Just because the weather is cooling off doesn't mean you can put up your garden gloves for the season yet!
The to-do list in your garden naturally depends on what you have in your yard, but it also fluctuates depending on the season. As seasons change, it signals to plants that they need to change as well. Shorter days and cooling temps act as an internal switch to bring on the falling leaves and fall harvests.
Follow the checklist below to make sure you prepare your garden for fall and winter the right way, working with nature during this time of change.
1. Tackle your fall planting
Fall is an excellent time for planting in your landscape, because of the time it allows your roots to establish before spring. Like spring, fall has mild temperatures and an higher average precipitation rate than winter. The main difference is that your plants are entering dormancy instead of getting ready to fruit and flower. However, if you can afford a little patience with your plant, you can expect a burst of energy and growth in spring when you plant in fall.
Check out our fall planting tips by region:
- Northern Fall Planting Tips
- Southern Fall Planting Tips
- West Coast Fall Planting Tips
- Midwestern Fall Planting Tips
2. Get creative with mulch
Mulch is more than wood chips! Mulch can include chopped-up leaves and grass clippings, too. And better yet, they give you the same benefits that mulching does, while also adding nutrients.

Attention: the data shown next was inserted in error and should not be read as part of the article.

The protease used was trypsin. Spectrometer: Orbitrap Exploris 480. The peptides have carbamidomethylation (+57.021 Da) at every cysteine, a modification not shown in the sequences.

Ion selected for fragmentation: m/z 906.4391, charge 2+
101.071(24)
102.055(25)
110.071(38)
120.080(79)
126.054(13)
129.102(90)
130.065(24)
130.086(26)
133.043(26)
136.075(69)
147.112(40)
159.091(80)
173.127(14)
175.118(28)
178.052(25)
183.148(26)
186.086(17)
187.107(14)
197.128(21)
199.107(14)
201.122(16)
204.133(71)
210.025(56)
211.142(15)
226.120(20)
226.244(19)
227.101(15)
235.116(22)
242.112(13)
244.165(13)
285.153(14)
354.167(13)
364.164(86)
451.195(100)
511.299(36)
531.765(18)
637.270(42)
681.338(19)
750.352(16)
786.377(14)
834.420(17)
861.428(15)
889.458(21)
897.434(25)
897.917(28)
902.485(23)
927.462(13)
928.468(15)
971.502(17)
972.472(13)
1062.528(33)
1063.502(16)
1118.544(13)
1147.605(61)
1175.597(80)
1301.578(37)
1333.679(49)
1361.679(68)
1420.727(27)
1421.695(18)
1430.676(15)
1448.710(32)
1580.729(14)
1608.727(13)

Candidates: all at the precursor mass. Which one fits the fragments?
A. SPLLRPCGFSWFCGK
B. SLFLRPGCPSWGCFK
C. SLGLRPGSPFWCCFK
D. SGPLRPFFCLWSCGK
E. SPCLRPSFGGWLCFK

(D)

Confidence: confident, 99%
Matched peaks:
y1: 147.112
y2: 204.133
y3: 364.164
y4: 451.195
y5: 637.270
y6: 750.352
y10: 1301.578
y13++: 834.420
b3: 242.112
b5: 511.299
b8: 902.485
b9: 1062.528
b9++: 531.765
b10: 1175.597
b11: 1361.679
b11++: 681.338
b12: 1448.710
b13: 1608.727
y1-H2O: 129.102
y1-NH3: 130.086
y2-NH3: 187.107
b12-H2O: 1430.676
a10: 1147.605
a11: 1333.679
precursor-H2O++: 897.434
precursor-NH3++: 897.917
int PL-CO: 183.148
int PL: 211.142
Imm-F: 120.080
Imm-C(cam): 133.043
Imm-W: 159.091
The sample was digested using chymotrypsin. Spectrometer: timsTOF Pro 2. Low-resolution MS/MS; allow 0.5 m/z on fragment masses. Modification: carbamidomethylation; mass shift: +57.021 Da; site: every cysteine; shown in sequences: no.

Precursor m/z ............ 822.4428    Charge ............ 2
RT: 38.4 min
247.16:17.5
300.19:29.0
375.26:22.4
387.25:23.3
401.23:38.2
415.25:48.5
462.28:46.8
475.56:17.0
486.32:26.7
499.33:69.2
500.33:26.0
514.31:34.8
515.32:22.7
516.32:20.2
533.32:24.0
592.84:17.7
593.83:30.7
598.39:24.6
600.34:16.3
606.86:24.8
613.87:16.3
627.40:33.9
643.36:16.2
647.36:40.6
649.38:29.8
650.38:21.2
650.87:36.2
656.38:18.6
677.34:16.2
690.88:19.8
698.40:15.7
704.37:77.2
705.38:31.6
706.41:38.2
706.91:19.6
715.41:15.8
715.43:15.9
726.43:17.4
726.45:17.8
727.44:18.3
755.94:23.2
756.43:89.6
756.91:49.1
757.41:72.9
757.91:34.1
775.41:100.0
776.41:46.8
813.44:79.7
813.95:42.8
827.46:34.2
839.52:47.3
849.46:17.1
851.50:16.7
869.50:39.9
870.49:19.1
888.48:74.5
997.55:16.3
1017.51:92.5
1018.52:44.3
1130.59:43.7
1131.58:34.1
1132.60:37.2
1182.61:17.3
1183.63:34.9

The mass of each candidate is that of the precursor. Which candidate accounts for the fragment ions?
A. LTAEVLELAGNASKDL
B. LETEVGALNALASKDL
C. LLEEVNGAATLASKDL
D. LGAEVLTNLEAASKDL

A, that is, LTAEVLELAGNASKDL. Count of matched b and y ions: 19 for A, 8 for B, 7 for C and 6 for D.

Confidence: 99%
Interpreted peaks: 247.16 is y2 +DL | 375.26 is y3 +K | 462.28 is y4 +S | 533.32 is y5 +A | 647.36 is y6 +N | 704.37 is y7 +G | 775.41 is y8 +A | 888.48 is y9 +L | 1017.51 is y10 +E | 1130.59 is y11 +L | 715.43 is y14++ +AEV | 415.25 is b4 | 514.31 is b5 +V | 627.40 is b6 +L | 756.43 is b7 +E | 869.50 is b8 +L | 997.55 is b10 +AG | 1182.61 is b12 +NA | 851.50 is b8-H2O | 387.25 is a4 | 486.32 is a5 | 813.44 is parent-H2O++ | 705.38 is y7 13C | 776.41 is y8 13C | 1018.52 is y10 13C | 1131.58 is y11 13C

Mulching your garden beds and around trees helps retain soil moisture and temperature and will naturally break down over time. So when it comes time to rake up those leaves and clippings, scatter them in your beds about 3 inches deep and at least 6 inches away from the base of your plants for an extra boost. We recommend shredding your leaves first to help cut down on some of the bulk. Do this with a lawnmower or a weed whacker in your yard.
3. Freshen up your tools
Wash any pots, make sure all tools are away from the elements, and have a proper home. While this part may be tempting to skip, we encourage you to consider the future. A clean and properly maintained tool is better for your plants, helps your tools last longer, makes the work you have to do easier, and (most importantly!) keeps you safe. So rinse off the dirt, remove rust, and find a proper way to store them. We promise: your future self will thank you!
4. Embrace the mess
Removing a spent flower head or a dying leaf as soon as you notice it is tempting. We get it: a dead leaf can be an eyesore in an ideal landscape. But this is natural and part of the ecosystem!
Dying flowers and drooping and falling leaves are just signs of the season, and you might be harming your plant and environment if you try to rush the process. Not all trees will go dormant at the same time or at the same rate as each other, even trees of the same variety! Like us, plants are individuals, so wait a few weeks, let nature take its course, and embrace the changes instead of running around trying to maintain perfection.
An added bonus? Leaving spent flowers and dead leaves in your landscape can provide both food and habitat for wildlife over the winter, too.
5. Think before you prune
Not all plants need pruning at the same time. Fall is a window where you can do some pruning cleanup, but you want to check before cutting. Pruning at the wrong time of year can result in plant injury and infection. Instead, stick to removing broken or diseased parts of the plants as needed and research if you should prune your plant in the fall or wait until spring.
Continue reading for more fall tips and tricks: